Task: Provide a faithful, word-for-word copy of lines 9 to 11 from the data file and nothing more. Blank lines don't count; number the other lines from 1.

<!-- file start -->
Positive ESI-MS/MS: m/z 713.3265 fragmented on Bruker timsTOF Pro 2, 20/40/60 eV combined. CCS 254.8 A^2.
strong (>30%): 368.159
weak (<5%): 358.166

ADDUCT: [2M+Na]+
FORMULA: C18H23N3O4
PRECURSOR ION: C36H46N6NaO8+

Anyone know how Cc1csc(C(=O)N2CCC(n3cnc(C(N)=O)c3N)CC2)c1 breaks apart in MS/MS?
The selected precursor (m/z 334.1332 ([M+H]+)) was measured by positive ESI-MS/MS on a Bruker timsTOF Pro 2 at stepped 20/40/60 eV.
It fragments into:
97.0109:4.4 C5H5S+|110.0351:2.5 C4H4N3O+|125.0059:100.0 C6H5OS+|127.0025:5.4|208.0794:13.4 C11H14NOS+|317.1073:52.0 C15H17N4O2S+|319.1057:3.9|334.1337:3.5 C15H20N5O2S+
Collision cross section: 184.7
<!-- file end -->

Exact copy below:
It fragments into:
97.0109:4.4 C5H5S+|110.0351:2.5 C4H4N3O+|125.0059:100.0 C6H5OS+|127.0025:5.4|208.0794:13.4 C11H14NOS+|317.1073:52.0 C15H17N4O2S+|319.1057:3.9|334.1337:3.5 C15H20N5O2S+
Collision cross section: 184.7